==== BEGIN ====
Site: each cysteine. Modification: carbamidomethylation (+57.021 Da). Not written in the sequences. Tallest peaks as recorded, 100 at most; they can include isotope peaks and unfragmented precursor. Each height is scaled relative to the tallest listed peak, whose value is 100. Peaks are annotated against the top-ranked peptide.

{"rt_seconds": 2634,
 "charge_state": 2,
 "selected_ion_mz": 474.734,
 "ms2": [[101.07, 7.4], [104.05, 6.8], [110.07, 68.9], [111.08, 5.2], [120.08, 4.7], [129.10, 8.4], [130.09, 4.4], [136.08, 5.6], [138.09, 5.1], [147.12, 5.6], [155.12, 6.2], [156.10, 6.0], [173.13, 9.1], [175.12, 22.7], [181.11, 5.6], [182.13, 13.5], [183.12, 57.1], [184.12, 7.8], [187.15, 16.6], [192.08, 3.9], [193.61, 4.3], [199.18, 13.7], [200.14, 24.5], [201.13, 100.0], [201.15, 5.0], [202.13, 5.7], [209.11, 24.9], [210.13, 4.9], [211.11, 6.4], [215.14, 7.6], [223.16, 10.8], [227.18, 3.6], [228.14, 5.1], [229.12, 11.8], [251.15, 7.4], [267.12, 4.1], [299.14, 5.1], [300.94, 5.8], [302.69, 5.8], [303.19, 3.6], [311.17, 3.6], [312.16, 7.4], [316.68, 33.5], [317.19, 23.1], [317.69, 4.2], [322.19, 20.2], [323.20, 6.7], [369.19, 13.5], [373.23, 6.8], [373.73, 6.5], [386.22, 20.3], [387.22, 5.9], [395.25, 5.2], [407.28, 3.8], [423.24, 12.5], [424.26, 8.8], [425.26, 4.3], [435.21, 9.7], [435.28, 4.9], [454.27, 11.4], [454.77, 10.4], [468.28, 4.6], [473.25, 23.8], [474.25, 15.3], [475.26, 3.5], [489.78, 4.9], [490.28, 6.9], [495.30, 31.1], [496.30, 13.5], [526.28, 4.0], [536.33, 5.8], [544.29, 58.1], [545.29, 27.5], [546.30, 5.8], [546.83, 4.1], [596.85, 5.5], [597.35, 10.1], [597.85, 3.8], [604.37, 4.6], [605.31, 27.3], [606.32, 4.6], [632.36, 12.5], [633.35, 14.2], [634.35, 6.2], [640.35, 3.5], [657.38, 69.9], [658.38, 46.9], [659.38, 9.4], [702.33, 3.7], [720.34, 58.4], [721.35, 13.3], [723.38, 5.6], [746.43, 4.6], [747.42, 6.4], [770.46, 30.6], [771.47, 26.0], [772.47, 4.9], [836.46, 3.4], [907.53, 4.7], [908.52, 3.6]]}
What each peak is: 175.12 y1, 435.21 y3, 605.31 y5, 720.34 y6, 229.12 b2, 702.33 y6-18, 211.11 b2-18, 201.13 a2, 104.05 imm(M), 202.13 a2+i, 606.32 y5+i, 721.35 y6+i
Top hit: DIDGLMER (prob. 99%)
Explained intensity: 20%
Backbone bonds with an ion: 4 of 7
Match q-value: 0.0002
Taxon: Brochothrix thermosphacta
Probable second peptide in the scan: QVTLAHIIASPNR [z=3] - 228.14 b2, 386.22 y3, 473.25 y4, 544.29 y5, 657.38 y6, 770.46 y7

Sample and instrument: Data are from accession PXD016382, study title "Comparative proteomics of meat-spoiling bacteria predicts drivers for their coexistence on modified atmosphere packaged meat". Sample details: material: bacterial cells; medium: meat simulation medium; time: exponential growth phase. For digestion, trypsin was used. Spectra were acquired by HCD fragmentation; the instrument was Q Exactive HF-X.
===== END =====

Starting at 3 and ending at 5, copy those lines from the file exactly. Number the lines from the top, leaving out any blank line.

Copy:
 "charge_state": 2,
 "selected_ion_mz": 474.734,
 "ms2": [[101.07, 7.4], [104.05, 6.8], [110.07, 68.9], [111.08, 5.2], [120.08, 4.7], [129.10, 8.4], [130.09, 4.4], [136.08, 5.6], [138.09, 5.1], [147.12, 5.6], [155.12, 6.2], [156.10, 6.0], [173.13, 9.1], [175.12, 22.7], [181.11, 5.6], [182.13, 13.5], [183.12, 57.1], [184.12, 7.8], [187.15, 16.6], [192.08, 3.9], [193.61, 4.3], [199.18, 13.7], [200.14, 24.5], [201.13, 100.0], [201.15, 5.0], [202.13, 5.7], [209.11, 24.9], [210.13, 4.9], [211.11, 6.4], [215.14, 7.6], [223.16, 10.8], [227.18, 3.6], [228.14, 5.1], [229.12, 11.8], [251.15, 7.4], [267.12, 4.1], [299.14, 5.1], [300.94, 5.8], [302.69, 5.8], [303.19, 3.6], [311.17, 3.6], [312.16, 7.4], [316.68, 33.5], [317.19, 23.1], [317.69, 4.2], [322.19, 20.2], [323.20, 6.7], [369.19, 13.5], [373.23, 6.8], [373.73, 6.5], [386.22, 20.3], [387.22, 5.9], [395.25, 5.2], [407.28, 3.8], [423.24, 12.5], [424.26, 8.8], [425.26, 4.3], [435.21, 9.7], [435.28, 4.9], [454.27, 11.4], [454.77, 10.4], [468.28, 4.6], [473.25, 23.8], [474.25, 15.3], [475.26, 3.5], [489.78, 4.9], [490.28, 6.9], [495.30, 31.1], [496.30, 13.5], [526.28, 4.0], [536.33, 5.8], [544.29, 58.1], [545.29, 27.5], [546.30, 5.8], [546.83, 4.1], [596.85, 5.5], [597.35, 10.1], [597.85, 3.8], [604.37, 4.6], [605.31, 27.3], [606.32, 4.6], [632.36, 12.5], [633.35, 14.2], [634.35, 6.2], [640.35, 3.5], [657.38, 69.9], [658.38, 46.9], [659.38, 9.4], [702.33, 3.7], [720.34, 58.4], [721.35, 13.3], [723.38, 5.6], [746.43, 4.6], [747.42, 6.4], [770.46, 30.6], [771.47, 26.0], [772.47, 4.9], [836.46, 3.4], [907.53, 4.7], [908.52, 3.6]]}